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Night stand edge is awfully grainy looking.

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Forum topic by LGross posted 11-22-2013 01:39 AM 796 views 0 times favorited 8 replies Add to Favorites Watch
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LGross

5 posts in 629 days


11-22-2013 01:39 AM

I am fairly new to woodworking. I just finished a simple nightstand using oak plywood for the top and shelf. When I look at the top and shelf edge it is pretty ugly and grainy, but the picture I used to create the nightstand looks nice. Why does mine look like that? I do not think the creator used veneer and they said they used oak in the article.


8 replies so far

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WDHLT15

1207 posts in 1220 days


#1 posted 11-22-2013 02:42 AM

Probably the edge was banded by gluing on an oak strip. You could still do that.

-- Danny Located in Perry, GA. Forester. Wood-Mizer LT15 Sawmill. Nyle L53 Dehumidification Kiln. hamsleyhardwood.com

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CrazeeTxn

150 posts in 694 days


#2 posted 11-22-2013 02:52 AM

Agreed. You can put hardwood strips around the edges and finish to match. Maybe they used solid pieces of wood glued up to make a larger panel?

Got a pic of what you looked at to make your project?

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LGross

5 posts in 629 days


#3 posted 11-22-2013 01:18 PM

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LGross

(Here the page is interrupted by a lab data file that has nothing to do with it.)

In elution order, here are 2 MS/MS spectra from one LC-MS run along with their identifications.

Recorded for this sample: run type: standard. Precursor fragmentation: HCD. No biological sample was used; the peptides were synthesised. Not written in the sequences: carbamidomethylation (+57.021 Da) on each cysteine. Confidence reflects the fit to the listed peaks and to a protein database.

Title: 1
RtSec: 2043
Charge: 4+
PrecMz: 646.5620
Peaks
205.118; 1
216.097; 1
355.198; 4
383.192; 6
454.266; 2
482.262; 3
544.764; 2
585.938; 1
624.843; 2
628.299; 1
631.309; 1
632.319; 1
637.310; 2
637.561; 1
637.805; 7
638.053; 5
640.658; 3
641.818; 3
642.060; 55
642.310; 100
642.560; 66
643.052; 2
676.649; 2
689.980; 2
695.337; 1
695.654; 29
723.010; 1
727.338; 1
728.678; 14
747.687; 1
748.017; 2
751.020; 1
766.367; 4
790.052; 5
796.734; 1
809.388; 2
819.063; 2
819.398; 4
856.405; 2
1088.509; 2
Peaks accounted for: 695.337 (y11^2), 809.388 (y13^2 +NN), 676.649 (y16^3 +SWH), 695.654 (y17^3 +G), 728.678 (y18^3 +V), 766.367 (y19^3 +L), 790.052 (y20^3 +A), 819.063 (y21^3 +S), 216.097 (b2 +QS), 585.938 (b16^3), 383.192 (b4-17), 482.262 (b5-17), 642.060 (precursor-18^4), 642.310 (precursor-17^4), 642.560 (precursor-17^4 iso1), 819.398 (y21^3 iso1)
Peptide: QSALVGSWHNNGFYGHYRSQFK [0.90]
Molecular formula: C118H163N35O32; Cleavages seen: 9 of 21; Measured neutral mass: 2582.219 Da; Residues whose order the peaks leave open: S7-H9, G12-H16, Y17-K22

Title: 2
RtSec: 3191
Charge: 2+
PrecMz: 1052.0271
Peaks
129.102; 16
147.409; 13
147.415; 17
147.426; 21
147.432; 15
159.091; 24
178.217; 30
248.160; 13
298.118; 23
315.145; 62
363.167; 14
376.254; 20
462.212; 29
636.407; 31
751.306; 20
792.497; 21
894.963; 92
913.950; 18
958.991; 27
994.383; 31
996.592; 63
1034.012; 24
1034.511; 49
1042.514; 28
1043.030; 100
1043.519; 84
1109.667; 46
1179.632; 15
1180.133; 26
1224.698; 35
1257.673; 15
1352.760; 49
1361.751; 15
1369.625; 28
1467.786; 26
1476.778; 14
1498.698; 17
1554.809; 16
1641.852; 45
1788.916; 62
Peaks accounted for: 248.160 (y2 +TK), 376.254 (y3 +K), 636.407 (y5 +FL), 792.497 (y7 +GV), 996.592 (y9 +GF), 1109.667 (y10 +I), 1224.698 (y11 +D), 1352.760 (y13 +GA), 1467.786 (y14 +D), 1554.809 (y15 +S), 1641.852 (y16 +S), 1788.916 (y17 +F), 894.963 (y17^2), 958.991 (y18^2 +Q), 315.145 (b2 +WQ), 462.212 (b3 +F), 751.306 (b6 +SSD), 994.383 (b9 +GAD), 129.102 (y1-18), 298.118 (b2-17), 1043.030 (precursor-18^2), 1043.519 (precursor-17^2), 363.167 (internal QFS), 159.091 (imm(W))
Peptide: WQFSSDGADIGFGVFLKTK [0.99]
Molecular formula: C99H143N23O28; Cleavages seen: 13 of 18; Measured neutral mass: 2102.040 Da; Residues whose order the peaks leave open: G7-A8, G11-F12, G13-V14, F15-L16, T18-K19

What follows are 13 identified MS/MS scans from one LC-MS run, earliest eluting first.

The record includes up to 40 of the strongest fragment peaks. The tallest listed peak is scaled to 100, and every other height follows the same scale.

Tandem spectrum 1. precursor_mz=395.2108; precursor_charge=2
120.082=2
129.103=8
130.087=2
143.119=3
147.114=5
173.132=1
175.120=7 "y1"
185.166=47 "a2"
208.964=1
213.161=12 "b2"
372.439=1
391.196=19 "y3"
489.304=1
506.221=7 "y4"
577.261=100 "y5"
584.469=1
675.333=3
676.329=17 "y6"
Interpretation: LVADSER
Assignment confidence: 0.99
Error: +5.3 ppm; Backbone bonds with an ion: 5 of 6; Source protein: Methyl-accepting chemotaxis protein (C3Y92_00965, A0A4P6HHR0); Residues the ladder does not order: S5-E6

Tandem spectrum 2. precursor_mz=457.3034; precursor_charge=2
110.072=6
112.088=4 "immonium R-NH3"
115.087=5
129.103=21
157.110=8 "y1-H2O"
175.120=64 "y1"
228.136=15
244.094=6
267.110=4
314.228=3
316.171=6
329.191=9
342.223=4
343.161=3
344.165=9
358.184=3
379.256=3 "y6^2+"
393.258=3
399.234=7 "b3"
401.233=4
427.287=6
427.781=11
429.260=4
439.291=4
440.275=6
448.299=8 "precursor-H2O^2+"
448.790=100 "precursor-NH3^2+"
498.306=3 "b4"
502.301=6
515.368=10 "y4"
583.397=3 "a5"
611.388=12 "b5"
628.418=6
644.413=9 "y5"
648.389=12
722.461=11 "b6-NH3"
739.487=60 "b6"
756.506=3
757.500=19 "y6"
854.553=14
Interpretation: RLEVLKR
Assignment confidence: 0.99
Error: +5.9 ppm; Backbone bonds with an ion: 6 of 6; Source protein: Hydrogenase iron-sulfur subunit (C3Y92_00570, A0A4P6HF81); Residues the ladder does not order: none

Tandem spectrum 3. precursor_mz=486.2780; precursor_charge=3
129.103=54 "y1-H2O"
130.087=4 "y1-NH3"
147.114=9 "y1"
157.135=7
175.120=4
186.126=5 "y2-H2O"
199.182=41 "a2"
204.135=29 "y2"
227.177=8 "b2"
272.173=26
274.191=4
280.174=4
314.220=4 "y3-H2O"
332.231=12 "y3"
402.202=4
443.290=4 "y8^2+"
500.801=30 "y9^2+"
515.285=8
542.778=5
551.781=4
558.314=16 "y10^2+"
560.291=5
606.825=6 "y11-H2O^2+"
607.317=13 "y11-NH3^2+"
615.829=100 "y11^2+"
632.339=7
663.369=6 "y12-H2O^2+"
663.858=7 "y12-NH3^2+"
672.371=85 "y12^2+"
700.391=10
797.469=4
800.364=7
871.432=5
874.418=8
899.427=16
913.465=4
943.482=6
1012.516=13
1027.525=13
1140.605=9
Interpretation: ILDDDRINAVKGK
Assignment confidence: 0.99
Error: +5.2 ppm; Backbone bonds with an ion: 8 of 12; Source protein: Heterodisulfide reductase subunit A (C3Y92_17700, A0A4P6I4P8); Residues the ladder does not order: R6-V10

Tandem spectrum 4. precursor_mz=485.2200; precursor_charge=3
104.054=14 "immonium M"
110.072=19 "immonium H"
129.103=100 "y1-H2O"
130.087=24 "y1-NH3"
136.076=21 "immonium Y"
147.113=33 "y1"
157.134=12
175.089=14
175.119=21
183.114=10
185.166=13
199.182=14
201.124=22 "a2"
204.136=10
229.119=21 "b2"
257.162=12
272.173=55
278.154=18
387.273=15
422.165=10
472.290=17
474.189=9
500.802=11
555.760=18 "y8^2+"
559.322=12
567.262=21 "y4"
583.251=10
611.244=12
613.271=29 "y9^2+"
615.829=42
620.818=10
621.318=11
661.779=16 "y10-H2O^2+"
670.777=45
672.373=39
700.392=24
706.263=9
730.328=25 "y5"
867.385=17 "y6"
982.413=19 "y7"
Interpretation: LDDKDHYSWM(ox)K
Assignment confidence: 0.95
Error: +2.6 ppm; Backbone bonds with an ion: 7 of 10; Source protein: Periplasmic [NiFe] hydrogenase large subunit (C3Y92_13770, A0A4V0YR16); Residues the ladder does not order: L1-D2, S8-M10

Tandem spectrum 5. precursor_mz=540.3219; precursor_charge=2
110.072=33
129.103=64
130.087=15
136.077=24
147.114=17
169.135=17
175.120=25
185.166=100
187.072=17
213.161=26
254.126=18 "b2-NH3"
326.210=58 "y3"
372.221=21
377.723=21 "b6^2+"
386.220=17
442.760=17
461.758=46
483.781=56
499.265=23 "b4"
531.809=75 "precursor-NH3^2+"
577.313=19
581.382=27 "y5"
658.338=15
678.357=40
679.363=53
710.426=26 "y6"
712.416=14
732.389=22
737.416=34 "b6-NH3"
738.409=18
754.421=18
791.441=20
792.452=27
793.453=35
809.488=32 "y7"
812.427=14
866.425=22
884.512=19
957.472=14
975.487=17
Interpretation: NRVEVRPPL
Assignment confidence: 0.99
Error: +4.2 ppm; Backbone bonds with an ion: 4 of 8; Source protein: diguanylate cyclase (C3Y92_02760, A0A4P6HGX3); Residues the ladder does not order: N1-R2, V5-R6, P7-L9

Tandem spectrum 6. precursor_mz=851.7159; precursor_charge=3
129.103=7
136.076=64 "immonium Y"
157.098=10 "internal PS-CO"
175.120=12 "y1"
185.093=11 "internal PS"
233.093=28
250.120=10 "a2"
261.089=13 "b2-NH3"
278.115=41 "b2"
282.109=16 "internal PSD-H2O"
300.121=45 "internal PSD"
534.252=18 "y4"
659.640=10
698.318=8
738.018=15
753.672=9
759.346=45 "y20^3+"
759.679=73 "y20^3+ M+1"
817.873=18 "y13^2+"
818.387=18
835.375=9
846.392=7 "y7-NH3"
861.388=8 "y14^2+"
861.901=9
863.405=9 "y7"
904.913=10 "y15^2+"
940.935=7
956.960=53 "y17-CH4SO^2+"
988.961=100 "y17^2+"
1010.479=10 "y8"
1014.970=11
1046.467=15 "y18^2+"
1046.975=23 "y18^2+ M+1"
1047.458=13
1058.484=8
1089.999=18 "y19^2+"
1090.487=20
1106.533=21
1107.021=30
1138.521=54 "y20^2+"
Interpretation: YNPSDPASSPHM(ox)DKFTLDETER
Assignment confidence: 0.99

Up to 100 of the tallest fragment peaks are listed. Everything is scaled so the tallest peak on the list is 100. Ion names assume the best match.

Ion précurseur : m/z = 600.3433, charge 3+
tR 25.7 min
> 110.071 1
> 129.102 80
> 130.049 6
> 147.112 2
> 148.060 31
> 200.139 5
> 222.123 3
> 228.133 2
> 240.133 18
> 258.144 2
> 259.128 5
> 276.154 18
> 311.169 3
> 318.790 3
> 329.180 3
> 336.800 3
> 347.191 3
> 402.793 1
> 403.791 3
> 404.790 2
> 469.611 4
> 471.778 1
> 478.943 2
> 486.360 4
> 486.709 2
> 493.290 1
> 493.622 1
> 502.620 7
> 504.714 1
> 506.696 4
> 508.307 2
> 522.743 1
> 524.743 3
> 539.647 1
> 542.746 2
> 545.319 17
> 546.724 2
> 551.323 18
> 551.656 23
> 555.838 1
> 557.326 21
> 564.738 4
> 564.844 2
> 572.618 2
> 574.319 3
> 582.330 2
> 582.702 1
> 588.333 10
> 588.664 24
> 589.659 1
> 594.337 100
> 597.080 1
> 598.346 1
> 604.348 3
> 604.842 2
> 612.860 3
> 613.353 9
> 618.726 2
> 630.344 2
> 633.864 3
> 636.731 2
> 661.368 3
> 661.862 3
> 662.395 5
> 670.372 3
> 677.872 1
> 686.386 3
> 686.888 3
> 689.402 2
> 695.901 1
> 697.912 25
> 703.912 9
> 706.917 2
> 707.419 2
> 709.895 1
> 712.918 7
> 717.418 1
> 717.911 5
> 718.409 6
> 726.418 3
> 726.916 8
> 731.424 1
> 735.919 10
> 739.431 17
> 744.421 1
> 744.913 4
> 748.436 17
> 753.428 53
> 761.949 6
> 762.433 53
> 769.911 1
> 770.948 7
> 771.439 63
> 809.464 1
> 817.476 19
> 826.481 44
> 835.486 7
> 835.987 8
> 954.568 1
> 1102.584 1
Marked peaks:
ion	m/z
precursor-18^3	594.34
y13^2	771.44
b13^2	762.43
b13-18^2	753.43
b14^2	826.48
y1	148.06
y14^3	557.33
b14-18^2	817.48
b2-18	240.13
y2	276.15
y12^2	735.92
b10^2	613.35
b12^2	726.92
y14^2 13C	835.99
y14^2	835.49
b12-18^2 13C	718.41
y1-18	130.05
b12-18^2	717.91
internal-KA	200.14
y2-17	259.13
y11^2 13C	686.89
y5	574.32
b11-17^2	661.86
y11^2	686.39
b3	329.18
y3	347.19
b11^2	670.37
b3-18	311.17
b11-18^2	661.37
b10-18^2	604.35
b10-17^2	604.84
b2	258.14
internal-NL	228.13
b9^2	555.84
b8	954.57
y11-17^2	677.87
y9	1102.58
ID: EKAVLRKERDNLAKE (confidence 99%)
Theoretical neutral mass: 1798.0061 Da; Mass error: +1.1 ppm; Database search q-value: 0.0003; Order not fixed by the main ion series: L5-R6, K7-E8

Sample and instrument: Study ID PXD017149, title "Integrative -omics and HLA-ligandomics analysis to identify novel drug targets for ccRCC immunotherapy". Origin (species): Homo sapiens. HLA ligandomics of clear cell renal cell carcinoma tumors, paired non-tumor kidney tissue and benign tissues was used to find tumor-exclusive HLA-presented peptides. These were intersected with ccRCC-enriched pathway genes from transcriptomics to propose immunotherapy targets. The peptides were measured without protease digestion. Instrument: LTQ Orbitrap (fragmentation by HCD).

5 posts in 629 days


#4 posted 11-22-2013 01:19 PM

I will look into the oak strip and how it would look. Thank you for answering my post.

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JustJoe

1554 posts in 782 days


#5 posted 11-22-2013 02:11 PM

That doesn’t look like oak on the top in the pictures. It might be oak on the legs. The rest looks like cherry to me. And did they say they used oak plywood, or just oak?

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View hydro's profile

hydro

208 posts in 495 days


#6 posted 11-22-2013 02:19 PM

The table in the picture looks like cherry plywood with maple or birch legs, and the edges are “banded” to cover up the plywood edge. Pretty standard construction. Same idea no matter what species of wood used.

When you use plywood like this, plan for a 1/8” – 1/4” strip of wood to be glued to the plywood edges before you assemble the project. Make the strip a little wider than the edge, glue it on using tape to hold it in place, then trim it back using a router with an end bearing bit. Fine tuning can be done with a hand scraper, then finish sanded flush.

-- Minnesota Woodworkers Guild, Past President, Lifetime member.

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JCam

13 posts in 597 days


#7 posted 11-22-2013 02:28 PM

He used plywood and put a veneer around the edge. Here is a link for his build of this project if you want to check it out. https://www.youtube.com/watch?v=dU10pIp5PHQ

-- -- Cameron --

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LGross

5 posts in 629 days


#8 posted 11-27-2013 12:15 PM

Thank you to all who posted a reply, I appreciate your responses.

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